Facebook sent a note to app developers on Wednesday explaining how Apple’s privacy changes integrated into its newest operating system will hinder the company’s ability to serve targeted ads to iPhone users while they use outside apps.
The changes will affect Facebook’s Audience Network business, the company wrote in the letter. The network connects users’ identities with their off-platform activities. That enables the company to serve users ads on apps outside of Facebook.
The company wrote that some might still see ads from Facebook, but they will be less relevant. Apple’s changes to its operating system may “render Audience Network so ineffective on iOS14 that it may not make sense to offer it on iOS14 in the future.”
The changes take effect in Apple’s new operating system for iPhone, the iOS14. It was released in beta to developers this week.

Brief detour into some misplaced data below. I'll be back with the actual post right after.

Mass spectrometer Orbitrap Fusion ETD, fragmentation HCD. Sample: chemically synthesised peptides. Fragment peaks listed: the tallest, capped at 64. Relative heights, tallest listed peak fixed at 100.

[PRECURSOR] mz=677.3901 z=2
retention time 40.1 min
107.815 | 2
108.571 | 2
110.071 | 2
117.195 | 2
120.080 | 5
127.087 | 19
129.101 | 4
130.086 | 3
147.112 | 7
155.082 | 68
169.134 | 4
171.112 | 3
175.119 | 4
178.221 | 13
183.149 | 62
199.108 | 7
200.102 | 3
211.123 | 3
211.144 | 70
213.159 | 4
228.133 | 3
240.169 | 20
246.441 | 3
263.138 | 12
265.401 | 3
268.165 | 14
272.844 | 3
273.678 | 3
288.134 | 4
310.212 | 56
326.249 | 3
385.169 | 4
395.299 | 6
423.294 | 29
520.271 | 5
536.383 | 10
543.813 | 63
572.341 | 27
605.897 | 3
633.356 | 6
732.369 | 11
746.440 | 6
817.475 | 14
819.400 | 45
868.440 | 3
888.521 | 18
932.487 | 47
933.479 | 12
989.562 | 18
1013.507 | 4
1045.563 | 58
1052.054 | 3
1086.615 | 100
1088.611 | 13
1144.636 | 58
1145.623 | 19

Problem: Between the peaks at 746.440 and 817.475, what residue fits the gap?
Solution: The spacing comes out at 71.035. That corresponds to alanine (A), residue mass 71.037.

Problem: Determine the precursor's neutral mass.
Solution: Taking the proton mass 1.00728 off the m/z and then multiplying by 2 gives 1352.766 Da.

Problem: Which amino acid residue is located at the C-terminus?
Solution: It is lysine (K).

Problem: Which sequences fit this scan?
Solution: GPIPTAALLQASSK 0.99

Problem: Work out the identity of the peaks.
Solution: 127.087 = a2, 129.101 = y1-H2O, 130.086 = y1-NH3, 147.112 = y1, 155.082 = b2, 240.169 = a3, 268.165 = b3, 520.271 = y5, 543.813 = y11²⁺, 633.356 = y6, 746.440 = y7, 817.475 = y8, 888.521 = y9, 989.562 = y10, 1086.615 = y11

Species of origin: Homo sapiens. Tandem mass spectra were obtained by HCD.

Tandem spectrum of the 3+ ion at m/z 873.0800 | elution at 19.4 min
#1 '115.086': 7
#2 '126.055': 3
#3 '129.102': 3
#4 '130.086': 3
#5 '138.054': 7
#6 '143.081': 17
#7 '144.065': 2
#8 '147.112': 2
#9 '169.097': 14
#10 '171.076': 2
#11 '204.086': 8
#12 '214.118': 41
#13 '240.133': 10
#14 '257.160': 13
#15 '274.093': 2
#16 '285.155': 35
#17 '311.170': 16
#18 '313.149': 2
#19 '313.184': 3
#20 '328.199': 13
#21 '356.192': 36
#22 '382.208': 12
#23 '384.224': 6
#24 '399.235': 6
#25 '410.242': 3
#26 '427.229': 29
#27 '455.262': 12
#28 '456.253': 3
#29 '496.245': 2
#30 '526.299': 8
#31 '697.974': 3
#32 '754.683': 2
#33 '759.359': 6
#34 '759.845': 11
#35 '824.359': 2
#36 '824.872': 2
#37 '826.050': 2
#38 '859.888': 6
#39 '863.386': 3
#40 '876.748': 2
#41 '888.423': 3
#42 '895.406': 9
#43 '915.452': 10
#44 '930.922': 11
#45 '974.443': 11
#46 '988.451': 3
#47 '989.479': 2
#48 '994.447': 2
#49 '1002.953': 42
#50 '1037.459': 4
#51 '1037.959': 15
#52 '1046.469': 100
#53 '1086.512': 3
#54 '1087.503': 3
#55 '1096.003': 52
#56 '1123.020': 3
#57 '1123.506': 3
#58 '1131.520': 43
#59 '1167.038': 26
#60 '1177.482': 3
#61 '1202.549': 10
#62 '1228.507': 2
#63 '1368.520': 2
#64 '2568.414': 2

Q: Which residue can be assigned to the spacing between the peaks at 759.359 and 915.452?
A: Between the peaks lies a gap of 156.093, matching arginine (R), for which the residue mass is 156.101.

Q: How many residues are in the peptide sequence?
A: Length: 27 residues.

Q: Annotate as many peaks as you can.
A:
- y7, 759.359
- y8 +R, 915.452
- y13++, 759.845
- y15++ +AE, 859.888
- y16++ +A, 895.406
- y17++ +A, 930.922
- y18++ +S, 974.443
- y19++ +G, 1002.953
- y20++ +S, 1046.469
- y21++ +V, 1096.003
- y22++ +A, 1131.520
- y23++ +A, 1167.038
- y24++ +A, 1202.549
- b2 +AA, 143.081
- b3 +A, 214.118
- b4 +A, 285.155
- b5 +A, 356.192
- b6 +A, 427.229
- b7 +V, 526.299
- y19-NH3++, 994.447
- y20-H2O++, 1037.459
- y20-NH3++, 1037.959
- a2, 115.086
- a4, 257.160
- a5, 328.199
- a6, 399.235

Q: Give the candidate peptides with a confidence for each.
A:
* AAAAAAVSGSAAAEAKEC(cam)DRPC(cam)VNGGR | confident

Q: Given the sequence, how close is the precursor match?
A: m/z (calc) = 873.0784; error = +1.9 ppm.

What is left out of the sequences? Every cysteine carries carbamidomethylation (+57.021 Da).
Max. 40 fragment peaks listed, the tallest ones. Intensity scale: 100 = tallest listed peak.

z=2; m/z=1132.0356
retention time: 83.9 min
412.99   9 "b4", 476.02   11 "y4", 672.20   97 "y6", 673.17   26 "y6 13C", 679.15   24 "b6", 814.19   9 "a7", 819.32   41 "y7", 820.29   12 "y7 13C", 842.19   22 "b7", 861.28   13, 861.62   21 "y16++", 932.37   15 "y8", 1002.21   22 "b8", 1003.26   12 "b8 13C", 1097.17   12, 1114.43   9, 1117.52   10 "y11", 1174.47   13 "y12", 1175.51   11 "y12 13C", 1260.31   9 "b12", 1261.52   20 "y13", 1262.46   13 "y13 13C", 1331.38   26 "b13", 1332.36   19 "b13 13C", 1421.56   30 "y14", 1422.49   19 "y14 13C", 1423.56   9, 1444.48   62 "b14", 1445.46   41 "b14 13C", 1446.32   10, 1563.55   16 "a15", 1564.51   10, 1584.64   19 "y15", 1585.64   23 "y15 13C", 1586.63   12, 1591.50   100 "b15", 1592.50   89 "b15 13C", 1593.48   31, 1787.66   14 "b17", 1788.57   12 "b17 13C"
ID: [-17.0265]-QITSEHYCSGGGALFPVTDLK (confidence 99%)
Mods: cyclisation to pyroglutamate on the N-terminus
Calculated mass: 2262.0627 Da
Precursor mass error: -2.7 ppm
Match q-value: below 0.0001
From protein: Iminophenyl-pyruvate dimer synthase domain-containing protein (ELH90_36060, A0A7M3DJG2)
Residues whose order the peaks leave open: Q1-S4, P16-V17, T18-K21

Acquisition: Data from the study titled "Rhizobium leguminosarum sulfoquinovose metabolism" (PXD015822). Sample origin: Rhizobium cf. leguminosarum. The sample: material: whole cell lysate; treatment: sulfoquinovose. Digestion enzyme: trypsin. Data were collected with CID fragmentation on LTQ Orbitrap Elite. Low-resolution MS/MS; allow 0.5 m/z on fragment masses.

Facebook, in the note, explained that the changes would likely result in reduced earnings for developers.
Earlier this week Google said it plans to release a default setting to block advertisements by the end of August that violate what it considers heavy ad intervention. Those policies should occur with Tuesday’s release of Chrome 85.
Google in May published a blog defining “heavy ads” as those that consume more than 4MB of network data or 60 seconds of total CPU use, both drain battery life. Only 0.30% of ads meet these criteria, but they make up 27% of total ad network data consumption and 28.00% CPU use.